2013 MotoGP Austin Test Day 3 Test Times Final: The Ad Men Cometh

The Honda riders continue to work in the afternoon, but much of the attention is turning to entertainment rather than racecraft. Only Blake Young has improved his times, while Marquez and Pedrosa are turning lots of laps for the benefit of innovative camera work. Without the Dorna establishment here to clamp down on media, HRC are pulling out all the stops to shoot 1,000 frame per second corners, eye cameras, and on-board footage.  Look for the Austin track to feature prominently in HRC promotions through the early part of the season.


Pos No. Rider Bike Time Diff Prev.
1 93 Marc Marquez Honda 02:03.281 00.000  
2 26 Dani Pedrosa Honda 02:03.898 00.617 00.617
3 6 Stefan Bradl Honda 02:04.225 00.944 00.327
4 79 Blake Young Attack 02:12.186 08.905 07.961


Another interesting media note. For fans of the Faster / Fastest series of films, you'll be happy to know that Mark Neale has been on site all week shooting footage for an as-yet unnamed project.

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Of course, Rossi comes back to Yamaha and Mark Neale senses another Rossi love fest to cash in on. It's great to have somebody making movies about MotoGP, but fastest was vomit material of the highest order for anyone who has more than a passing interest in the sport and isn't a flaming Rossi fanatic.

Fastest was certainly largely a hagiography of Rossi as Saint, the only thing missing was suggestions of him curing the sick and feeding a multitude. I personally found it amazing that Neale had persisted so strongly with that theme, given that the question he left us with at the end of the film was already being answered most emphatically while the film was being edited. I daresay there are some, including Michael Scott and Neale himself, being embarrassed by some of the things that film presented.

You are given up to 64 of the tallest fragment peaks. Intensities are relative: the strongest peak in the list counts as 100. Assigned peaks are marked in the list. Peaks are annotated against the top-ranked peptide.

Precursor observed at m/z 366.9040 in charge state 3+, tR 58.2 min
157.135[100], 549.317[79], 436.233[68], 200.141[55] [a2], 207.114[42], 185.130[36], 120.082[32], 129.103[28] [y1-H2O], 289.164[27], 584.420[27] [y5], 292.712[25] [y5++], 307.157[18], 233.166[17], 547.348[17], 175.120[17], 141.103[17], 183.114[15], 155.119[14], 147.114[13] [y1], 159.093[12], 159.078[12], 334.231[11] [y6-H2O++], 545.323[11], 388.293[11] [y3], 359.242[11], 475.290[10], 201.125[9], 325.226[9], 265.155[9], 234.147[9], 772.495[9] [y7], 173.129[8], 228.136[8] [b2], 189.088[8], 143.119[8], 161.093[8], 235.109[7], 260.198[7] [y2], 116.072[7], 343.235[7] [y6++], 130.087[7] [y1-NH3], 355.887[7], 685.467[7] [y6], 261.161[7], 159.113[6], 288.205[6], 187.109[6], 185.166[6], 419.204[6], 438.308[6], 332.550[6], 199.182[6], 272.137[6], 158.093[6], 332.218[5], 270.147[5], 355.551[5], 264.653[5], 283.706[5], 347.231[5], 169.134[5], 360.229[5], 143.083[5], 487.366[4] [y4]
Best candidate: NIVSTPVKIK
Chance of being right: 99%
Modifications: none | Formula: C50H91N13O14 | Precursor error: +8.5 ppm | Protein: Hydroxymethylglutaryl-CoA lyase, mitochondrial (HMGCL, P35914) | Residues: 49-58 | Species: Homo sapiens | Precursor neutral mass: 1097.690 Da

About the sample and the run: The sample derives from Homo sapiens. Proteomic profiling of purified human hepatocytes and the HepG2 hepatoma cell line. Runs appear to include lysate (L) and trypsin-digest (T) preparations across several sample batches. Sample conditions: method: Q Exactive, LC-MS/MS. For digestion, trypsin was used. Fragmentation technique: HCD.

However, anybody with a sense of motoGp history can see the amazing parallels between the ascent of Marquez and that of Rossi himself to the premier class: a young man with a fearsome reputation moving onto a top-spec bike with a team of prodigious demonstrated talent (multiple WC winning teams) around him. The only thing missing in Marquez's box is the mentoring of a Doohanesque figure - but Gabbarini and Stoner's data, in combination with the stunning similarity of riding styles between Marquez and Stoner before him, suggests to me that Marquez will not be lacking for useful information and guidance.

All the portents are that this season will produce the start of another enduring change of dynamic for motoGp, centering on Marquez this time. The interplay of the new kid in town and the old warrior seeking peace with honour for the end of his career will, I believe, be a fascinating one. Hopefully, Neale will collect the sort of material that can reflect these two stories faithfully.

Bah humbug.

Any attention to this sport broadens market audience. Yeah it's a far fetch that there are only two 100+ Grand Prix winners in the last 65 years and he is covering one of them. Who would have thunk he was covering one of the two still racing to document the sport.